Prior to the introduction of software defined networking, I had VLANs all over the place. Kind of what you’d expect to see in an average corporate network. I had a number of VLANs plumbed to each host to support the typical ESXi traffic such as Management, vMotion and Storage traffic. I also had a VLAN for my core infrastructure components such as domain controllers, vCenter servers, database servers etc.
In order for me to be able to create multiple isolated sandboxes I added yet more VLANs. One for each network in the nested sandboxes I was creating. At one point I had in the region of 60+ VLANs…for a home lab no less.
This ended up being a lot of work, tedious and error prone (although fun), not to mention the ACLs and manual routes I’d have to update throughout the environment each time I wanted to spin up a new vLab (virtual lab).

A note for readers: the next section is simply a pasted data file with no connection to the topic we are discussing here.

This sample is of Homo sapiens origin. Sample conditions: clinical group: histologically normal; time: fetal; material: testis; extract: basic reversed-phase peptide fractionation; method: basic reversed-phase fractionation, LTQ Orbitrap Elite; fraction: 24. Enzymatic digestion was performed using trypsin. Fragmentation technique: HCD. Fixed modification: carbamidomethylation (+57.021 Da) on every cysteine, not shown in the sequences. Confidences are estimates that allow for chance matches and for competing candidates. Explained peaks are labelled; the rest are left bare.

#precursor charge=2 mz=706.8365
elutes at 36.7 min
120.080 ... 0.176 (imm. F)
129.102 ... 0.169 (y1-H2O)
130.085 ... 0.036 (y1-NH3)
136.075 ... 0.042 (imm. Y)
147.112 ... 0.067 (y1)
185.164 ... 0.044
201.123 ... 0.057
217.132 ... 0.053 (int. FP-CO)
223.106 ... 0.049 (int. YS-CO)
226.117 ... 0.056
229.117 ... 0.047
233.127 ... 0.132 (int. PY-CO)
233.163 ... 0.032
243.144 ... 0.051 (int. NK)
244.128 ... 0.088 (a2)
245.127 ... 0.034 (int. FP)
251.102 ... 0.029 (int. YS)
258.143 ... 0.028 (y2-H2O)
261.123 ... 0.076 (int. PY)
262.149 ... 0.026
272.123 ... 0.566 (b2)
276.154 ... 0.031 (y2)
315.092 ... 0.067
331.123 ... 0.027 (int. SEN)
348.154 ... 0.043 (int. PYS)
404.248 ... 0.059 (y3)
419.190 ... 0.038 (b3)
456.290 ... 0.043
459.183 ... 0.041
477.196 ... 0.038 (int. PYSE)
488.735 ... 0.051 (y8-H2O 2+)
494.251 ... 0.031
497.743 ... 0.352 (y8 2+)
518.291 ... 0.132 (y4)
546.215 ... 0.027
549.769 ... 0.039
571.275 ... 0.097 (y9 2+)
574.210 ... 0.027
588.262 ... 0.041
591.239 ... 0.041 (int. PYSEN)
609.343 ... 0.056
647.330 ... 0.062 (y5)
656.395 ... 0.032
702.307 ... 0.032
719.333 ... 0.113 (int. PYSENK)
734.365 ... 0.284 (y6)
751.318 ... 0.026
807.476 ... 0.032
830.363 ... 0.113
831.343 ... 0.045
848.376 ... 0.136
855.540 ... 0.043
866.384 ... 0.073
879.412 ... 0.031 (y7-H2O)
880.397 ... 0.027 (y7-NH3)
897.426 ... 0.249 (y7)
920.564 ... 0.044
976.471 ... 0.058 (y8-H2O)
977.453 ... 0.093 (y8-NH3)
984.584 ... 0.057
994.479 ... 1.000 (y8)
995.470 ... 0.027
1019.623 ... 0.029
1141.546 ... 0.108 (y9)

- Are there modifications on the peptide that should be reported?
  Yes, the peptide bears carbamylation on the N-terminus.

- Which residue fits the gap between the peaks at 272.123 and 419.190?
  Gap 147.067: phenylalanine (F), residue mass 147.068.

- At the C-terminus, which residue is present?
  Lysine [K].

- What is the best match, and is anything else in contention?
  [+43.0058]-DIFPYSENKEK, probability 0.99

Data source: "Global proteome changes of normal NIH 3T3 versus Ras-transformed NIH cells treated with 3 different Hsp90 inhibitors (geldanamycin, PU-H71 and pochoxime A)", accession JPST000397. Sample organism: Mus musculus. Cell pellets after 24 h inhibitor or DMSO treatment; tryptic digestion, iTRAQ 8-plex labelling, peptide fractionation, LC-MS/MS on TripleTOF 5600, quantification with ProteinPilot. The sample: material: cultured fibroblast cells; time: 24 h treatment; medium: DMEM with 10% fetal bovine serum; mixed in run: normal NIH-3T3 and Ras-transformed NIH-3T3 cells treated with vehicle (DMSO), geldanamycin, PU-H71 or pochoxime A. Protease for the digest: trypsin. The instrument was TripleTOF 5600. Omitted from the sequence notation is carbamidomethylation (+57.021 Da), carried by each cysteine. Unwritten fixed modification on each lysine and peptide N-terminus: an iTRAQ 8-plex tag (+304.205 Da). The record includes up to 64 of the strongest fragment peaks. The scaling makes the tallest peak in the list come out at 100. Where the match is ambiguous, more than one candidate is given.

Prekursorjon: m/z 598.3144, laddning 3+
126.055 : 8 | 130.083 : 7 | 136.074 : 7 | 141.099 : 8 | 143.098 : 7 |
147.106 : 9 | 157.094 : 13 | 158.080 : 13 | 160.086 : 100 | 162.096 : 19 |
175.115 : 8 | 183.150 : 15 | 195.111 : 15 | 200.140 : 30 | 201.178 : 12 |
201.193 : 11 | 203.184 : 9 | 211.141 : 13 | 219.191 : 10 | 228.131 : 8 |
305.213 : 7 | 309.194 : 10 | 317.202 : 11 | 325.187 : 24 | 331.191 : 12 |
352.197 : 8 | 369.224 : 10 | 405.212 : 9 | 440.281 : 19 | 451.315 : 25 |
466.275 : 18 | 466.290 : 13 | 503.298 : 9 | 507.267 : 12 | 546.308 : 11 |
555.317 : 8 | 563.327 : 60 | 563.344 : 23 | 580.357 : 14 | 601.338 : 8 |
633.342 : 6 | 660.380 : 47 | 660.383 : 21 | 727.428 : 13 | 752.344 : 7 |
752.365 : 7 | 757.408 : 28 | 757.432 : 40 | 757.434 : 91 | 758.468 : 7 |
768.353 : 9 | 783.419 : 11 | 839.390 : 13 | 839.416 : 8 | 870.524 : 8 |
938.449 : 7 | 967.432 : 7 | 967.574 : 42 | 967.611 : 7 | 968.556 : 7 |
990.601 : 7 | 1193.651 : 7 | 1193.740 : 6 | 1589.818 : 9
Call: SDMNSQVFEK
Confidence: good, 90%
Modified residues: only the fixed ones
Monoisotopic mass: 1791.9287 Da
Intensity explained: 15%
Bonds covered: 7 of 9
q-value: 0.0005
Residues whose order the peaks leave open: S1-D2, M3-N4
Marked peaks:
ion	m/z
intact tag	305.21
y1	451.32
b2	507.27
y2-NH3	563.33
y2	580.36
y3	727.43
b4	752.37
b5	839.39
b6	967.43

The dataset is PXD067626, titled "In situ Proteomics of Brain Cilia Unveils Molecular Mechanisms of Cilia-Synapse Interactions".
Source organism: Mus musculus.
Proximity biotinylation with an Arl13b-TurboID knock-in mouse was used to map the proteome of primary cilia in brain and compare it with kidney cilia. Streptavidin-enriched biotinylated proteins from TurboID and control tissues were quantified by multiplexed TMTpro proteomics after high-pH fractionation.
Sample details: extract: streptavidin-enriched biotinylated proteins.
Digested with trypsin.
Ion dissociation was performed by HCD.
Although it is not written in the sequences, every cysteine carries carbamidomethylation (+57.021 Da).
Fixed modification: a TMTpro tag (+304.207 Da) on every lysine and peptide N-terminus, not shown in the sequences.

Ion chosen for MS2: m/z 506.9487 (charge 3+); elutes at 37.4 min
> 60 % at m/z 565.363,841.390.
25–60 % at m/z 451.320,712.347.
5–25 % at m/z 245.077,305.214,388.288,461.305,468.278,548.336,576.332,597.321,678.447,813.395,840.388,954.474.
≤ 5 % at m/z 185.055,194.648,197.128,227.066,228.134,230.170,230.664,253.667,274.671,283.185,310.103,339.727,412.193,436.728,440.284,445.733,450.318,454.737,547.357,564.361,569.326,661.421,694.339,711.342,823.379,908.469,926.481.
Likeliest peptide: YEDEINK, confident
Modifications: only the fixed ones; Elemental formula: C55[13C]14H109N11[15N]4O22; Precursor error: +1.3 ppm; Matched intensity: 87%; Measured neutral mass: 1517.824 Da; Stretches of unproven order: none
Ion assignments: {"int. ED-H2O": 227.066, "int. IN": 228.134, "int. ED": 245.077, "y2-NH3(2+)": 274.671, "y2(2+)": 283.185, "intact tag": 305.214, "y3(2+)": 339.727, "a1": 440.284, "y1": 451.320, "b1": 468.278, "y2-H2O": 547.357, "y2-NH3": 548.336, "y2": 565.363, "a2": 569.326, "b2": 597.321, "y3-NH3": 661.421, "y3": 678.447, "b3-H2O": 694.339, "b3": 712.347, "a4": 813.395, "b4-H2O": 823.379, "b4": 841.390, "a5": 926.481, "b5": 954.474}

Since the addition of VMware NSX, the network layout and the operational overhead required for me to add, change and remove networks in the lab has been drastically simplified. I was also able to get rid of all the non-essential VLANs, leaving only those required to support the ESXi hosts and core network services.
All vLab networks are now created in software as VXLAN backed networks with no more physical network re-configuration necessary. It now takes me less than 5 minutes to build out a new, isolated and fully routable, multi-segment sandbox for each new vLab as opposed to the couple hours it used to take.